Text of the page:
Glen and Cary Wingerd also shared the story of losing their daughter Delaney to the church on The Way Down.

"You know to talk to your kids about drink driving, the dangers of drug-taking, how to have safe sex: but you never expect to have to teach them not to join a cult," Glen said.

The death of Gwen Shamblin Lara.

Image: BINGE

On May 29, 2021, there was a small plane crash incident, killing all on board when the plane nosedived into a nearby lake in Tennessee. On board was Gwen Shamblin Lara, her husband Joe, their son-in-law Brandon Hannah and four other church leaders. 

Gwen was 66 years old.

In the wake of Gwen's death, the church is now being run by Gwen's daughter, Elizabeth Shamblin Hannah. 

Interestingly, it has recently been revealed that Gwen left none of her money to Remnant Fellowship Church. Rather her entire estate, now apparently worth approximately $20 million, will be left to her children. 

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The Way Down is currently filming an additional episode to add to its docuseries in the wake of the leader's death, with hopes that more people will now come forward to share their stories of what lurks beneath the surface of Remnant Fellowship Church.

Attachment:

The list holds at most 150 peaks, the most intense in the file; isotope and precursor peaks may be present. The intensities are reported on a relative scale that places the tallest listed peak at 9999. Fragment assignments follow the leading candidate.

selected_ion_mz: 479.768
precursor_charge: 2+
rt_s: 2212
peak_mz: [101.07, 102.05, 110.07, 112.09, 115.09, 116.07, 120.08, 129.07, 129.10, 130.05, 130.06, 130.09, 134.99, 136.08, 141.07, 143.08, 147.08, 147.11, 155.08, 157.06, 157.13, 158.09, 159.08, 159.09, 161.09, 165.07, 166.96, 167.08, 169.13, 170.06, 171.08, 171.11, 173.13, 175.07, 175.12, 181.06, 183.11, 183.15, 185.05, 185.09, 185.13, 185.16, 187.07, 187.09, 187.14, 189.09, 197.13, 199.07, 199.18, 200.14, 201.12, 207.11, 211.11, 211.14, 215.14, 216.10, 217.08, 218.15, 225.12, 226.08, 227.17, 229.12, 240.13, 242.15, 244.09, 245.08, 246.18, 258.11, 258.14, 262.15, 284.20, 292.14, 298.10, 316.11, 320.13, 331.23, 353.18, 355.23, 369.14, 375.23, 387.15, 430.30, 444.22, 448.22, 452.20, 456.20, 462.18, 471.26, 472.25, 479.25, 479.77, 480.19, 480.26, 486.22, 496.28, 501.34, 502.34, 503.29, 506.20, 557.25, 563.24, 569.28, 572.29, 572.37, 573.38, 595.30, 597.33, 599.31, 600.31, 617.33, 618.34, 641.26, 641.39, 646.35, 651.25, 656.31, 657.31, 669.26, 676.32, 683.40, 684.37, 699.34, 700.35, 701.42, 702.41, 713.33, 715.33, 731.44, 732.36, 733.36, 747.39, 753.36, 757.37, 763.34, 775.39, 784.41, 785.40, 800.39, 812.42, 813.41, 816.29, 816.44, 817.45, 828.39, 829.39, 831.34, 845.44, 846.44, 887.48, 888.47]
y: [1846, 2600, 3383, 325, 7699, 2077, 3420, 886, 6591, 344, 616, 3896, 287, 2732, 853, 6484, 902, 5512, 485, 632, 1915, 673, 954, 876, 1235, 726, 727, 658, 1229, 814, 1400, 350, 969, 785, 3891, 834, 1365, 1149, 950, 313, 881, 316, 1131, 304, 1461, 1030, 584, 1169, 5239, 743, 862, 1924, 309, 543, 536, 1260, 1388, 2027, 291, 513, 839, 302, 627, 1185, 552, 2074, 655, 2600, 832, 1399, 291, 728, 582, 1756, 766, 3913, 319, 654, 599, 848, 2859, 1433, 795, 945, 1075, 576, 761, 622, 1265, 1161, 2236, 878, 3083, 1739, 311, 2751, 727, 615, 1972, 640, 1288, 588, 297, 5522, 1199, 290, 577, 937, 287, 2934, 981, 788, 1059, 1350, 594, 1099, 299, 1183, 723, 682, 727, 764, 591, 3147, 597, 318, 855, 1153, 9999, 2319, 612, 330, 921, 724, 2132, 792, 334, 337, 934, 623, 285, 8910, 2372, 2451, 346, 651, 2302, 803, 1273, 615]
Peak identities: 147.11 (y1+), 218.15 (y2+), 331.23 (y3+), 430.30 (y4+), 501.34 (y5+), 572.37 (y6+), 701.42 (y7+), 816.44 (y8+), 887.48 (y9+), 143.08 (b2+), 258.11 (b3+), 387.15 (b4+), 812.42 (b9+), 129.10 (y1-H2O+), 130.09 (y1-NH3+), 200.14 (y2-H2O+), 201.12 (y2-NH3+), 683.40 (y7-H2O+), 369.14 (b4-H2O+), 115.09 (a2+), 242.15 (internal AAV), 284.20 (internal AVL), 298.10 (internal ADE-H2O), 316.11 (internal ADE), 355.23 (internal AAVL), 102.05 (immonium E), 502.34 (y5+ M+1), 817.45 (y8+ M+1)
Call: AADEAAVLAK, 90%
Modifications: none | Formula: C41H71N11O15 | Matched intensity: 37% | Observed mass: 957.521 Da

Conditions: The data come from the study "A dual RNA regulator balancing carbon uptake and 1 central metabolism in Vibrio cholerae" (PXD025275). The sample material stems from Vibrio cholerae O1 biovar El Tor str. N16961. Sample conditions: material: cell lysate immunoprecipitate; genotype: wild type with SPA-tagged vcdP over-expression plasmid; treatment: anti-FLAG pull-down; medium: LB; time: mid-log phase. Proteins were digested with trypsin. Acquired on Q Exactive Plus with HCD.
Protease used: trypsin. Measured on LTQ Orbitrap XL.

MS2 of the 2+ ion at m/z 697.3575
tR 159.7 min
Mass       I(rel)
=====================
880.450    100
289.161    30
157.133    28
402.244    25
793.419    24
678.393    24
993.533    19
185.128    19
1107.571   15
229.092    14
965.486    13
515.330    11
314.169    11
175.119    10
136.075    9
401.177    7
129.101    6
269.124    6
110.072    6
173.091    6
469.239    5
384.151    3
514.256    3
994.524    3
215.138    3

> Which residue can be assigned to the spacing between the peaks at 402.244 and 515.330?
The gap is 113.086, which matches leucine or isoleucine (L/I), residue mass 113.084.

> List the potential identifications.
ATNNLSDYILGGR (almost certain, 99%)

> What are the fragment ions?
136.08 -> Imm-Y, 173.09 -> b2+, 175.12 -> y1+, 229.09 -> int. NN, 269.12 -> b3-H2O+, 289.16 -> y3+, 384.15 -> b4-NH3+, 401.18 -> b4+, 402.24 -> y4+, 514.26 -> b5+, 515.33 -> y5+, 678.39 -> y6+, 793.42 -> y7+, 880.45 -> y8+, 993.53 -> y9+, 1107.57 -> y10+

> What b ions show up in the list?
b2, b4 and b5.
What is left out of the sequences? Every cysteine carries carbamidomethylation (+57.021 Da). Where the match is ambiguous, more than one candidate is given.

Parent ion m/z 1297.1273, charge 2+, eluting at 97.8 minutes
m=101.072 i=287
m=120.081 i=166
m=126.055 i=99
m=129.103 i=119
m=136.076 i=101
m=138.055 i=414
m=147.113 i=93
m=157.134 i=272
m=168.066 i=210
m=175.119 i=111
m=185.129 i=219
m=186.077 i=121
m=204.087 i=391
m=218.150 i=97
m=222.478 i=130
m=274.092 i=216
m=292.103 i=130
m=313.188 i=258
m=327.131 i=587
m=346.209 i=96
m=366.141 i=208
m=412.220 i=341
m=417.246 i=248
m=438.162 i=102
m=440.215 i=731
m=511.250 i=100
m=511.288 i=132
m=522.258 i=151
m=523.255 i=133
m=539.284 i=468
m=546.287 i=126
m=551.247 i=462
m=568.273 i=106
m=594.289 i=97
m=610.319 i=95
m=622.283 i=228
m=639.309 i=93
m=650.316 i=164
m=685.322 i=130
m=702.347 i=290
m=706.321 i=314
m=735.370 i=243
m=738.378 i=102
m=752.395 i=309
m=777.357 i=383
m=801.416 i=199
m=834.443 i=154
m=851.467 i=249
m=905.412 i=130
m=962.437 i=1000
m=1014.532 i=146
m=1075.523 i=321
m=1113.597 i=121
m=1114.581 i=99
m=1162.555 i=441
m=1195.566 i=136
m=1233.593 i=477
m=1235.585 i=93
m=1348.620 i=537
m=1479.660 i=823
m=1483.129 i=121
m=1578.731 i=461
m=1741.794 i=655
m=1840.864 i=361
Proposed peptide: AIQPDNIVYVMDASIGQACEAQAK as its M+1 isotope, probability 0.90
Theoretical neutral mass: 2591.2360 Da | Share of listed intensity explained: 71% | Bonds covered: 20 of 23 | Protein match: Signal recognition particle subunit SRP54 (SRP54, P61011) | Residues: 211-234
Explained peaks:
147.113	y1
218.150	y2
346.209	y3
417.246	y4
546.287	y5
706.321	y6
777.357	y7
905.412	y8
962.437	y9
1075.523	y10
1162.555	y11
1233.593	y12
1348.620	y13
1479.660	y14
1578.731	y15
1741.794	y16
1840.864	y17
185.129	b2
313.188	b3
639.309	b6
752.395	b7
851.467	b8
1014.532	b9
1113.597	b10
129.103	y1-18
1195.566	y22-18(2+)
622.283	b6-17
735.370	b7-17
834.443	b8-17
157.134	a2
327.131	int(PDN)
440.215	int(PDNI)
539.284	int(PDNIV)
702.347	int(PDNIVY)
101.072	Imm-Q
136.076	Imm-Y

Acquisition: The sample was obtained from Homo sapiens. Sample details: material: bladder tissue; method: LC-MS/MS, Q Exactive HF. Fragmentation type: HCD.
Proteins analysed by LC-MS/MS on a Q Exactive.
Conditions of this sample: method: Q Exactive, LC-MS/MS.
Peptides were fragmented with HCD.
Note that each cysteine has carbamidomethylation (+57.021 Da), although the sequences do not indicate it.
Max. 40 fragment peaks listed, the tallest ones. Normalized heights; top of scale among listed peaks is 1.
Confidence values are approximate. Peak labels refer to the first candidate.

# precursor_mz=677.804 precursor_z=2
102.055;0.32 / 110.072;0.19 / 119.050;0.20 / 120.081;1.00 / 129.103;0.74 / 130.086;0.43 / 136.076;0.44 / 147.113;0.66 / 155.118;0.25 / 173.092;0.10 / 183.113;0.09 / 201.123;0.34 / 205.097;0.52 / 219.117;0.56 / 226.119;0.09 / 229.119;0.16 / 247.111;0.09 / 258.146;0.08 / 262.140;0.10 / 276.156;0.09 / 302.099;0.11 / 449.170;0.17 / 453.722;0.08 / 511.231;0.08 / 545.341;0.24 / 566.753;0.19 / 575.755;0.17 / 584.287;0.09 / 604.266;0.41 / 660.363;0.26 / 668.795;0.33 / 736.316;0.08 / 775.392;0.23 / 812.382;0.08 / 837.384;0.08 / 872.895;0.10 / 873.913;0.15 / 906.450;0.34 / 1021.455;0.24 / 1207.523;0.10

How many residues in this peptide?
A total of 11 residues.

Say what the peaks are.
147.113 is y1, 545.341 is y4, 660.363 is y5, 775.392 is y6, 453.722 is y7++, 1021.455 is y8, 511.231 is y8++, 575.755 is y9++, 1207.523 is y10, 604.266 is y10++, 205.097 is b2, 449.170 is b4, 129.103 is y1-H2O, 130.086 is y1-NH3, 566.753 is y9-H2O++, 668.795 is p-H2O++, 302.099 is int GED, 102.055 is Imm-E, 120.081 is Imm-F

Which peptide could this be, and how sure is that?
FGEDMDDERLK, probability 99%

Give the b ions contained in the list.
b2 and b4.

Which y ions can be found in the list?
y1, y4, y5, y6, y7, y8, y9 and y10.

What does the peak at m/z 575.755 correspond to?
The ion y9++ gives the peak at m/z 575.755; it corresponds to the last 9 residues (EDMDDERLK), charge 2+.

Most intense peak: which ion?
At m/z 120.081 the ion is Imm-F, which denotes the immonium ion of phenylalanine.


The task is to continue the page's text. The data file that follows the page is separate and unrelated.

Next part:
"There is a fuller story to be told," said Lizzie Fox, senior vice president of nonfiction at HBO Max. "We just want to make sure that we can allow enough time for the story to progress and the investigation to pursue some answers and give us time to interview all the subjects."

You can now watch The Way Down: God, greed and the cult of Gwen Shamblin on BINGE. 

For support, information, access to resources or referrals, contact Butterfly’s National Helpline on 1800 33 4673 (8am-midnight, AEST, 7 days a week), email [email protected], or webchat.

If this post brings up any issues for you, or if you just feel like you need to speak to someone, please call 1800 RESPECT (1800 737 732) – the national sexual assault, domestic and family violence counselling service. It doesn’t matter where you live, they will take your call and, if need be, refer you to a service closer to home.

If you or someone you know requires assistance or support contact, Lifeline: 13 11 14, Suicide Call Back Service: 1300 659 467, Beyond Blue: 1300 22 4636, or talk to your GP or health professional. In an emergency call 000.

Feature Image: Creative Commons/BINGE/Mamamia.